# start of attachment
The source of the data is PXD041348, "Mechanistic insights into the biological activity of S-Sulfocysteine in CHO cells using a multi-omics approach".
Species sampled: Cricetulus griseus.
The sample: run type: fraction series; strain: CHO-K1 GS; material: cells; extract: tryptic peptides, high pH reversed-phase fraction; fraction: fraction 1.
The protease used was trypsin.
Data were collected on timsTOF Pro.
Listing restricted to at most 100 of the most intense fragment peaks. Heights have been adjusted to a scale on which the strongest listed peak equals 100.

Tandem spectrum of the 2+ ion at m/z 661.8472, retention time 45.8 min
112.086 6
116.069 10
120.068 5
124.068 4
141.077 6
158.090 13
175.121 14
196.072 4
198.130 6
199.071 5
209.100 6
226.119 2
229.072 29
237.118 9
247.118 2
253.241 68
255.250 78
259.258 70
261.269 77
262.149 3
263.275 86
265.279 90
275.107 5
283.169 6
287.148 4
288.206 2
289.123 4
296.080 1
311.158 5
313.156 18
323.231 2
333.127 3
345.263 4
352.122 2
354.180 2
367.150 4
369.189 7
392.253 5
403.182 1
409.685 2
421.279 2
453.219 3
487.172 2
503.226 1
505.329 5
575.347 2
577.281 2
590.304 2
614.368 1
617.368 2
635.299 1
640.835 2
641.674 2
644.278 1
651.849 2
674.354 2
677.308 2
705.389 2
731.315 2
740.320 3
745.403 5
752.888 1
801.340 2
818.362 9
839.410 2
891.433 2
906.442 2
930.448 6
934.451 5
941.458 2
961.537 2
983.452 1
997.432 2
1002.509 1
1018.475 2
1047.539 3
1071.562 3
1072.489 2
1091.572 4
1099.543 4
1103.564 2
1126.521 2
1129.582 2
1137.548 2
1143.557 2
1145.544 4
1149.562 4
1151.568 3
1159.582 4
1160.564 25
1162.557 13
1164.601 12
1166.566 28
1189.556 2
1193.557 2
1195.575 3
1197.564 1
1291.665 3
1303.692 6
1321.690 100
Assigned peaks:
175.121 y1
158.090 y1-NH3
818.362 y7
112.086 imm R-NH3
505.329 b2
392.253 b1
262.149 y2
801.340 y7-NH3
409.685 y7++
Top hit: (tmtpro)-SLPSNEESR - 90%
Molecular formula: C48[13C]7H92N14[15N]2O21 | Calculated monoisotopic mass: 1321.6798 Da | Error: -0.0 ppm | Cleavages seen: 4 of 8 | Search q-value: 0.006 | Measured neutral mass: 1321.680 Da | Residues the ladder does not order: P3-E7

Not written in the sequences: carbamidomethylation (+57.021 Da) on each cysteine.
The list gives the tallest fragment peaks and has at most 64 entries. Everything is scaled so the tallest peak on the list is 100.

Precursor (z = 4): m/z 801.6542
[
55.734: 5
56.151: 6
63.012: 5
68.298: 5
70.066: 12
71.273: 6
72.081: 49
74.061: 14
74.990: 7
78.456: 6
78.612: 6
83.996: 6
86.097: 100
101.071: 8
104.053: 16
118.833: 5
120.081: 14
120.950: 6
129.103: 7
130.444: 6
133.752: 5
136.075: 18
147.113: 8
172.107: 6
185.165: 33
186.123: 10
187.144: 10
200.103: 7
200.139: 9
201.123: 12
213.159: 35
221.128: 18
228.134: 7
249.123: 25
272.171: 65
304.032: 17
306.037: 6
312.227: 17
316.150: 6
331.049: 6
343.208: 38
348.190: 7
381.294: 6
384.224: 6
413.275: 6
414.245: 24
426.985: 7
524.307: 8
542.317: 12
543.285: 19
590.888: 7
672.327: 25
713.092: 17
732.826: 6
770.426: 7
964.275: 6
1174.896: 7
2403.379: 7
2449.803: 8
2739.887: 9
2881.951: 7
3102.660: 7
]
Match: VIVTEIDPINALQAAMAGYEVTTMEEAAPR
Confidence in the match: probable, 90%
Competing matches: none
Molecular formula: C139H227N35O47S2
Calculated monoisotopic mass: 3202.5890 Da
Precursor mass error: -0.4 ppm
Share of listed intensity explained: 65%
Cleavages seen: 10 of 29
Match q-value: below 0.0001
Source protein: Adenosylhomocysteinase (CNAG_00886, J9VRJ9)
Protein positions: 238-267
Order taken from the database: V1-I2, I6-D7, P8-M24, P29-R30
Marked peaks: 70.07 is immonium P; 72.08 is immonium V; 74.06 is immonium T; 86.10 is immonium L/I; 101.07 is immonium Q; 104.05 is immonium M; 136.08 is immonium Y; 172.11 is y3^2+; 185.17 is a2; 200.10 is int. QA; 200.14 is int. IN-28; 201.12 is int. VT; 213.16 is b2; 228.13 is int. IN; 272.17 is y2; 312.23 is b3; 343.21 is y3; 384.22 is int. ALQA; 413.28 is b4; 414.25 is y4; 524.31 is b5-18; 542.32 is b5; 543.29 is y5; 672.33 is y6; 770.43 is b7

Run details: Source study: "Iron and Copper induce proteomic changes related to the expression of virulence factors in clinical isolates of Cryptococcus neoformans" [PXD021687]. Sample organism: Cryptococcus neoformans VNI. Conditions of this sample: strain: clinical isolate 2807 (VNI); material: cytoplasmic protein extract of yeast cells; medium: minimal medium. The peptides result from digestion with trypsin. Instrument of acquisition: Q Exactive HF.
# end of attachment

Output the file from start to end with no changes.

The source of the data is PXD041348, "Mechanistic insights into the biological activity of S-Sulfocysteine in CHO cells using a multi-omics approach".
Species sampled: Cricetulus griseus.
The sample: run type: fraction series; strain: CHO-K1 GS; material: cells; extract: tryptic peptides, high pH reversed-phase fraction; fraction: fraction 1.
The protease used was trypsin.
Data were collected on timsTOF Pro.
Listing restricted to at most 100 of the most intense fragment peaks. Heights have been adjusted to a scale on which the strongest listed peak equals 100.

Tandem spectrum of the 2+ ion at m/z 661.8472, retention time 45.8 min
112.086 6
116.069 10
120.068 5
124.068 4
141.077 6
158.090 13
175.121 14
196.072 4
198.130 6
199.071 5
209.100 6
226.119 2
229.072 29
237.118 9
247.118 2
253.241 68
255.250 78
259.258 70
261.269 77
262.149 3
263.275 86
265.279 90
275.107 5
283.169 6
287.148 4
288.206 2
289.123 4
296.080 1
311.158 5
313.156 18
323.231 2
333.127 3
345.263 4
352.122 2
354.180 2
367.150 4
369.189 7
392.253 5
403.182 1
409.685 2
421.279 2
453.219 3
487.172 2
503.226 1
505.329 5
575.347 2
577.281 2
590.304 2
614.368 1
617.368 2
635.299 1
640.835 2
641.674 2
644.278 1
651.849 2
674.354 2
677.308 2
705.389 2
731.315 2
740.320 3
745.403 5
752.888 1
801.340 2
818.362 9
839.410 2
891.433 2
906.442 2
930.448 6
934.451 5
941.458 2
961.537 2
983.452 1
997.432 2
1002.509 1
1018.475 2
1047.539 3
1071.562 3
1072.489 2
1091.572 4
1099.543 4
1103.564 2
1126.521 2
1129.582 2
1137.548 2
1143.557 2
1145.544 4
1149.562 4
1151.568 3
1159.582 4
1160.564 25
1162.557 13
1164.601 12
1166.566 28
1189.556 2
1193.557 2
1195.575 3
1197.564 1
1291.665 3
1303.692 6
1321.690 100
Assigned peaks:
175.121 y1
158.090 y1-NH3
818.362 y7
112.086 imm R-NH3
505.329 b2
392.253 b1
262.149 y2
801.340 y7-NH3
409.685 y7++
Top hit: (tmtpro)-SLPSNEESR - 90%
Molecular formula: C48[13C]7H92N14[15N]2O21 | Calculated monoisotopic mass: 1321.6798 Da | Error: -0.0 ppm | Cleavages seen: 4 of 8 | Search q-value: 0.006 | Measured neutral mass: 1321.680 Da | Residues the ladder does not order: P3-E7

Not written in the sequences: carbamidomethylation (+57.021 Da) on each cysteine.
The list gives the tallest fragment peaks and has at most 64 entries. Everything is scaled so the tallest peak on the list is 100.

Precursor (z = 4): m/z 801.6542
[
55.734: 5
56.151: 6
63.012: 5
68.298: 5
70.066: 12
71.273: 6
72.081: 49
74.061: 14
74.990: 7
78.456: 6
78.612: 6
83.996: 6
86.097: 100
101.071: 8
104.053: 16
118.833: 5
120.081: 14
120.950: 6
129.103: 7
130.444: 6
133.752: 5
136.075: 18
147.113: 8
172.107: 6
185.165: 33
186.123: 10
187.144: 10
200.103: 7
200.139: 9
201.123: 12
213.159: 35
221.128: 18
228.134: 7
249.123: 25
272.171: 65
304.032: 17
306.037: 6
312.227: 17
316.150: 6
331.049: 6
343.208: 38
348.190: 7
381.294: 6
384.224: 6
413.275: 6
414.245: 24
426.985: 7
524.307: 8
542.317: 12
543.285: 19
590.888: 7
672.327: 25
713.092: 17
732.826: 6
770.426: 7
964.275: 6
1174.896: 7
2403.379: 7
2449.803: 8
2739.887: 9
2881.951: 7
3102.660: 7
]
Match: VIVTEIDPINALQAAMAGYEVTTMEEAAPR
Confidence in the match: probable, 90%
Competing matches: none
Molecular formula: C139H227N35O47S2
Calculated monoisotopic mass: 3202.5890 Da
Precursor mass error: -0.4 ppm
Share of listed intensity explained: 65%
Cleavages seen: 10 of 29
Match q-value: below 0.0001
Source protein: Adenosylhomocysteinase (CNAG_00886, J9VRJ9)
Protein positions: 238-267
Order taken from the database: V1-I2, I6-D7, P8-M24, P29-R30
Marked peaks: 70.07 is immonium P; 72.08 is immonium V; 74.06 is immonium T; 86.10 is immonium L/I; 101.07 is immonium Q; 104.05 is immonium M; 136.08 is immonium Y; 172.11 is y3^2+; 185.17 is a2; 200.10 is int. QA; 200.14 is int. IN-28; 201.12 is int. VT; 213.16 is b2; 228.13 is int. IN; 272.17 is y2; 312.23 is b3; 343.21 is y3; 384.22 is int. ALQA; 413.28 is b4; 414.25 is y4; 524.31 is b5-18; 542.32 is b5; 543.29 is y5; 672.33 is y6; 770.43 is b7

Run details: Source study: "Iron and Copper induce proteomic changes related to the expression of virulence factors in clinical isolates of Cryptococcus neoformans" [PXD021687]. Sample organism: Cryptococcus neoformans VNI. Conditions of this sample: strain: clinical isolate 2807 (VNI); material: cytoplasmic protein extract of yeast cells; medium: minimal medium. The peptides result from digestion with trypsin. Instrument of acquisition: Q Exactive HF.